Child–Parent Psychotherapy (CPP) is a dyadic, relationship-based treatment for parents and young children, which aims to help restore normal developmental functioning in the wake of domestic violence and trauma. CPP concentrates on restoring the attachment relationships that are negatively affected by violence, establishing a sense of safety and trust within the parent–child relationship and addressing the co-constructed meaning of the event or trauma shared by parent and child. The treatment is also known as Infant–Parent Psychotherapy (IPP), which is an adaption for infants, and Child–Parent Psychotherapy for Family Violence, which is available for families who experience multiple forms of familial violence.
Originally designed to use with parents and children who witness domestic violence, CPP and IPP are based on psychoanalysis and attachment theory, but they combine and integrate principles from multiple theories (developmental, trauma, social learning, psychodynamic, and cognitive–behavioral theories) to help parents and their children recover from exposure to violence and other traumatic stressors.
CPP sessions concentrate on parent–child interactions to support and foster healthy coping, affect regulation, and increase appropriate reciprocity between parent and child. The initial assessment session of CPP is to provide individual sessions with the mother to discuss the emerging assessment findings, agree on the course of treatment, and plan how to explain the treatment to the child. Weekly joint child–parent sessions are conducted while the mother continues individual sessions. The sessions concentrate on changing maladaptive behaviors, supporting developmentally appropriate interactions, and guiding the child and mother to create a joint narrative of the traumatic events while working toward their resolution.
Although the goals of CPP may be pursued through various therapeutic modalities, the emphasis of the therapy sessions is always on the parent–child interaction. When the family structure is threatened with disruption (such as possible removal of the children from the home), crisis intervention, case management, assistance with problems of living, and advocacy with the social system and agencies that can provide assistance to maintain the family’s well-being are also provided.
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Lieberman, Van Horn, and Ippen (2005) found significant differences on measures of child functioning and maternal symptoms between the treatment group that received Child–Parent Psychotherapy (CPP) and the comparison group.
Children in the CPP group had a significant reduction in the number of traumatic stress disorder (TSD) symptoms from intake to posttreatment, whereas the comparison group did not. The CPP group also showed significant reduction in behavior problems from intake to posttreatment as measured by the Child Behavioral Checklist Total scores.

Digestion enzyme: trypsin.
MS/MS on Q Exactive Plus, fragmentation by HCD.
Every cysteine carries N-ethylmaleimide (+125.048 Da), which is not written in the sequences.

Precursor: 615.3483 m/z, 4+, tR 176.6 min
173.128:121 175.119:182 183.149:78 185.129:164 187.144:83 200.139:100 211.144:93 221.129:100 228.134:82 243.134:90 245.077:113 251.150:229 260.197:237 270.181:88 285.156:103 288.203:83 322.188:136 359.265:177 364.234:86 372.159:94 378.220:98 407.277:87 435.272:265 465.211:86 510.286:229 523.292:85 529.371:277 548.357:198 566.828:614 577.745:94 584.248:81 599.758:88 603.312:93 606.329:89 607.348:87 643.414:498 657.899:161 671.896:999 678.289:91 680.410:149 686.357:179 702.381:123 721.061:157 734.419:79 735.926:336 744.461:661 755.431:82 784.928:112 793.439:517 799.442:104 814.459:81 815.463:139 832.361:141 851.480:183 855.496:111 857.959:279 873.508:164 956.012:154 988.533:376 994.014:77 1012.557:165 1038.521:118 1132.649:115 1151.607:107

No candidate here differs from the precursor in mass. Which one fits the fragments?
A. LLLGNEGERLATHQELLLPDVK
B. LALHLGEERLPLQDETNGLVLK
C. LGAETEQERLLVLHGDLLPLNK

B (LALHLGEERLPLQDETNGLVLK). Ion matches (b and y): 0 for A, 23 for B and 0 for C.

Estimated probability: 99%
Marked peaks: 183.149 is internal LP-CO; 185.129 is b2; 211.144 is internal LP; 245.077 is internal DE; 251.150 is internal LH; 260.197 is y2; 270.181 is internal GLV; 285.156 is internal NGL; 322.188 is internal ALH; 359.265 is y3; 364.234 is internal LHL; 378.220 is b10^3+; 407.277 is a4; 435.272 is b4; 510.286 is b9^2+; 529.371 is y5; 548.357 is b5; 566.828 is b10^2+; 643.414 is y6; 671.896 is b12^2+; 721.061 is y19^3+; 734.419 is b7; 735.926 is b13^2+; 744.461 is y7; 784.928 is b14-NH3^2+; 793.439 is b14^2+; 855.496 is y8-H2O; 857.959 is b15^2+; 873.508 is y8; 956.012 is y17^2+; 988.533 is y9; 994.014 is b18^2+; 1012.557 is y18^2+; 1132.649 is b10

The clinical significance of treatment effects was measured by comparing the percentage of children in each group who met the criteria for a diagnosis of TSD. At intake, there was no group difference (50 percent of children in the CPP group and 39 percent of the children in the comparison group met the criteria). At posttest, there was a statistically significant difference between the groups. Only 6 percent of the children in the CPP group met the criteria for TSD, whereas 36 percent of the children in the comparison group met the criteria.
Scores from the CAPS showed a significant reduction in avoidance symptoms for mothers in the CPP group only. However, there were no significant treatment effects found for re-experiencing and hyperarousal symptoms. The total CAPS scores showed a significant reduction from intake to posttreatment for mothers in both the CPP and comparison groups. Analysis of the Global Severity Index scores, which is considered the best single indicator of current distress, showed that mothers in the CPP group showed a significant reduction, whereas the comparison group showed a trend in this direction but it was not statistically significant.
The clinical significance of treatment was determined by comparing the percentage of mothers in each group who were diagnosed with PTSD. At intake, there was no difference between the groups (47 percent of mothers in the CPP group and 46 percent of mothers in the comparison group met the PTSD criteria). At posttest, there was a decline in PTSD diagnosis for mothers in both groups. Twelve percent of CPP mothers and 27 percent of comparison mothers met the PTSD criteria. The difference was not statistically significant.
Intent-to-treat analyses—in which scores from intake or 6-months were used in place of missing posttest scores—resulted in similar results as those described above for both children and mothers.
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